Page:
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22 December 2014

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Top 10 Social Media Sites for Family Historians – Revised 2014

I think that social media was made for family historians. We are different from other people - we actually enjoy finding distant relatives and keeping in touch with them! Social media helps us to find relatives and old friends in ways that were not possible in the days of mailing lists and message boards. The first time I said that was more than four years ago, in this post. Four years is a long time on the internet, and things have changed. Some of these sites have fallen off my radar so it's … [Read more...]

Why a blog is more attractive than a website

I'm going to go out on a limb here and say that you are better off publishing parts of your tree as separate articles in a blog than as a full family tree website as produced by most family tree programs. My reasoning will be demonstrated by searching for a name and a place that I am interested in for my own family history: The very first result in this list is a blog post:¬† Compare that page with this one:¬† Which one looks more interesting? Which one would look more interesting to … [Read more...]

Social Media for Family Historians, 2nd edition

The second edition of my book,¬†Social Media for Family Historians, is now out.¬†It explains what social media is; what use it is; and introduces you to more than 25 social media sites that can help family historians to communicate, share and collaborate with other family historians and with their own families. It has been expanded and updated, with some sites removed that I no longer consider useful, and new ones added, such as Google+. The section on getting started with Facebook in … [Read more...]

LibraryThing for local and family history societies

I've been saying for a while now that I think LibraryThing is ideal for allowing small societies and libraries to maintain and display their library catalogues. Not only is the software practically free (US$25 one-off fee for unlimited books) but it is online, allowing members and potential members the ability to search their catalogues for free. The Lake Macquarie and District Historical Society has been using LibraryThing¬†to show off its catalogue since 2009. I admit that I didn't know … [Read more...]

Can Google+ replace Facebook and Twitter?

I've been playing with Google+ for a few days now, and I've had some time to experiment and to see how others in my circles are reacting to it. Most seem to be using it as a substitute for Facebook - posting to a limited audience in their own circles. Many of them like that you can more easily post about specific subjects to specific people, a capability that Facebook has but hides very well. The more public figures - developers and power-bloggers, for example, are making everything … [Read more...]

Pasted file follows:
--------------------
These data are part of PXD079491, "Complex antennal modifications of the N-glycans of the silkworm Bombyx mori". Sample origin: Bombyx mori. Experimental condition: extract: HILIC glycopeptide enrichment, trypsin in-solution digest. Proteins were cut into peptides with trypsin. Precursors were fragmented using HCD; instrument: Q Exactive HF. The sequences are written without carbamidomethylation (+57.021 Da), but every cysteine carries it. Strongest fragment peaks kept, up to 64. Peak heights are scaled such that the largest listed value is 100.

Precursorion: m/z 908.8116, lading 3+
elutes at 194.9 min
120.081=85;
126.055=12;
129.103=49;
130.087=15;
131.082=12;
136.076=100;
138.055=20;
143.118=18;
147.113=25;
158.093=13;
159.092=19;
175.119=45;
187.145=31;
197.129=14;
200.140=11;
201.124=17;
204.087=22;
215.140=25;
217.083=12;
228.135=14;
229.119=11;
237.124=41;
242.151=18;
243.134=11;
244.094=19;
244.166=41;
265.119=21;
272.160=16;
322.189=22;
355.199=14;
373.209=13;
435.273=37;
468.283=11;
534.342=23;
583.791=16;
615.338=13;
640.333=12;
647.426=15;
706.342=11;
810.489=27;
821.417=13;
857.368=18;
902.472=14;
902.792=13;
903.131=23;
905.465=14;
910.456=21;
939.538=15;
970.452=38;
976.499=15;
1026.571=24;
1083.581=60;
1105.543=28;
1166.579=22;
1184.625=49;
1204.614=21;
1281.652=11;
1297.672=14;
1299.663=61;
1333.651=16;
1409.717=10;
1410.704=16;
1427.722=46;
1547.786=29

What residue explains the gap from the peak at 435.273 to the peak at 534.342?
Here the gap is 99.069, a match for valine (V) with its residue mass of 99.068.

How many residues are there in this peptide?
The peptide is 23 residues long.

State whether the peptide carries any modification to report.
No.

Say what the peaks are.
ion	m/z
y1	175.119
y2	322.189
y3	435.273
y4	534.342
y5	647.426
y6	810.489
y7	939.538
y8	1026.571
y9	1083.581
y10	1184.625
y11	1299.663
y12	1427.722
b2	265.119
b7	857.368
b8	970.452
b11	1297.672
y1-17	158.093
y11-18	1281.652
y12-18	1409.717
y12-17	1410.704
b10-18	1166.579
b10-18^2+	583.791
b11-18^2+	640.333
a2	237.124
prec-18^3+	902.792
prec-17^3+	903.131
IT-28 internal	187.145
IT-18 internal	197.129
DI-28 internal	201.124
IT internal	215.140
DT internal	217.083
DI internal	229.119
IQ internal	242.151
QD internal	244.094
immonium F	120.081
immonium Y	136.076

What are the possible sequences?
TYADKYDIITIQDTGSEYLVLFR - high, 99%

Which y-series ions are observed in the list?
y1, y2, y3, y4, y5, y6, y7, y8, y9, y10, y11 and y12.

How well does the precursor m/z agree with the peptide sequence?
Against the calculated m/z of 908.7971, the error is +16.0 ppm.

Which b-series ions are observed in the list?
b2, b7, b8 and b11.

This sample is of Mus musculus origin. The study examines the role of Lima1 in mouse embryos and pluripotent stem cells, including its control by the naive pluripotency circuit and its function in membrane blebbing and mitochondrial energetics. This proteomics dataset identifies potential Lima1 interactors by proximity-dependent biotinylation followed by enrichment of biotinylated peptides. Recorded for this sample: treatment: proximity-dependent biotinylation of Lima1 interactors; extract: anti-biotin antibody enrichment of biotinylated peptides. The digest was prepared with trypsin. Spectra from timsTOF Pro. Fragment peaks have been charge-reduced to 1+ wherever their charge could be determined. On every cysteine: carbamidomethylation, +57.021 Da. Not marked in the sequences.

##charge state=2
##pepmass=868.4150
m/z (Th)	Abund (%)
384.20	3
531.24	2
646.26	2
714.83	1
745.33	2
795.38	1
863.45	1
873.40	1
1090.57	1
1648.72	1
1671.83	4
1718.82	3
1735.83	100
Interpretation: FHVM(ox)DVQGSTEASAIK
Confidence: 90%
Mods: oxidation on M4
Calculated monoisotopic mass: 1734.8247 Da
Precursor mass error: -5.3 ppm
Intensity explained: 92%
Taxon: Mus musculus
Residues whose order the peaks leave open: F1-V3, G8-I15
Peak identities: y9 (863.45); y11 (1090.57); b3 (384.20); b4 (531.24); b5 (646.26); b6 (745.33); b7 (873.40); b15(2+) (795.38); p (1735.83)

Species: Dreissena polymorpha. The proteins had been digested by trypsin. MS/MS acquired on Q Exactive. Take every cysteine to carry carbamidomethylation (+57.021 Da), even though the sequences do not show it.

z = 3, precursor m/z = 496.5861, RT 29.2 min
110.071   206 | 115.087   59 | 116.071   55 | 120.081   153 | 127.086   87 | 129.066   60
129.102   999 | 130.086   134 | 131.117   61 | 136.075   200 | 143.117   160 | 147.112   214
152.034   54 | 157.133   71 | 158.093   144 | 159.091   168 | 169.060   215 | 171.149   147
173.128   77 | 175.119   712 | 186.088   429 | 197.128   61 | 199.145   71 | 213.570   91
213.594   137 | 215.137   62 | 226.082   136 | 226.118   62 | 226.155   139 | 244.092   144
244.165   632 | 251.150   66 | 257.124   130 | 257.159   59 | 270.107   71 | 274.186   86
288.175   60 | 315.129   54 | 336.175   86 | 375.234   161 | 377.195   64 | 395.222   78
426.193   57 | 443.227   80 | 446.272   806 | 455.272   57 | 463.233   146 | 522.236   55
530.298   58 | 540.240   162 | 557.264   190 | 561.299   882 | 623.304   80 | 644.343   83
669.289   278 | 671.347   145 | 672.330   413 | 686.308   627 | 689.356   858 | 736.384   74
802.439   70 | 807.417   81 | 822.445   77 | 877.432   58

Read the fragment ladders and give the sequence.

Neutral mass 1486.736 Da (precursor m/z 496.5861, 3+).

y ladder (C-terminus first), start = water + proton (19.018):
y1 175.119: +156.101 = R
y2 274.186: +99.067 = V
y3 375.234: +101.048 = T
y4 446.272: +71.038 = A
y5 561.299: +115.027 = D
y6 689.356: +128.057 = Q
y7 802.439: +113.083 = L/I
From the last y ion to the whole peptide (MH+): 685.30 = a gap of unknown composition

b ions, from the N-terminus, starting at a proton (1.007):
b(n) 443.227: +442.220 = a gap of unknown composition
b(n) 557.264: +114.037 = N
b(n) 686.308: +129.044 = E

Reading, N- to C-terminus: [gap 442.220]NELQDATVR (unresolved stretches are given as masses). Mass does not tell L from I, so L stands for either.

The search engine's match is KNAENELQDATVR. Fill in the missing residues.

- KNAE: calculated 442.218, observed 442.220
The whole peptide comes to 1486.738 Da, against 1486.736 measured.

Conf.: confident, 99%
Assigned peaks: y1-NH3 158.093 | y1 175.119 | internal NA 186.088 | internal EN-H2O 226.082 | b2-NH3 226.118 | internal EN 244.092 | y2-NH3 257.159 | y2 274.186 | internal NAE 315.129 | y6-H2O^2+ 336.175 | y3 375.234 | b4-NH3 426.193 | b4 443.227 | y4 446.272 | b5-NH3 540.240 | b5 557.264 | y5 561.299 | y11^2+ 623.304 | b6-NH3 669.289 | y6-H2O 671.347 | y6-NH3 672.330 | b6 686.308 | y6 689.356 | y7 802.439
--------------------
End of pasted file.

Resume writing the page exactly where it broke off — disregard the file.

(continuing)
First look at Google+

Google+ is Google's new experiment in the world of social networks. I say 'experiment' because it is only in limited release; you have to wait for someone to be able to invite you, and then you have to accept the invitation during one of the brief, unpredictable periods when new members are being accepted. I also call it an 'experiment' because Google have tried something similar before. It was called Google Wave and it didn't catch on. Google Wave was removed from circulation. It is … [Read more...]

Twitter for family historians

What is Twitter? Twitter is what is known as a microblog. You can send and receive messages, called tweets. A tweet can be a maximum of 140 characters. Tweets can be seen, and searched, by everyone unless you restrict them only to your friends. You can search for messages by a single person, by a word or phrase, or by a topic or hashtag, which is word, often abbreviated, with a # in the front of it. A tweet you particularly like can be retweeted to your followers. Tweets can include … [Read more...]

What time zone is that?

I have finally solved my inability to calculate international time zones. We are increasingly becoming more global. Social media allows us to communicate and collaborate with people from all over the world, in real time. This means that we can chat with people and take part in live video-conferences and video-streams from around the world when they actually happen. An essential requirement is knowing what time something is going to happen. It is no good deciding to watch a video telecast … [Read more...]

My own mini-scanfests

When you come back home after a productive research trip to an archive or library do you often end up with a stack of photocopies? Yes, me too. I use my digital camera whenever I can but sometimes it just isn't possible to take photos. Sometimes the repository doesn't allow it, and other times the documents are folded up so well that it is just easier to get the experts to photocopy them. When I get home I tend to leave them for a while in the 'filing' pile, and the longer they stay there … [Read more...]

Follow an archive day on Twitter

Today is Follow An Archive day on Twitter. Twitter users around the world are tweeting about their favourite archives, and archives around the world are tweeting about themselves, using the hashtag #followanarchive. I've learned about a lot of archives I didn't know about, and a lot that I did know about but didn't know they used Twitter. Here are a couple of examples: @BaselineLPMA ¬†NSW Land and Property Management Authority Heritage Information website at http://www.baseline.nsw.gov.au, … [Read more...]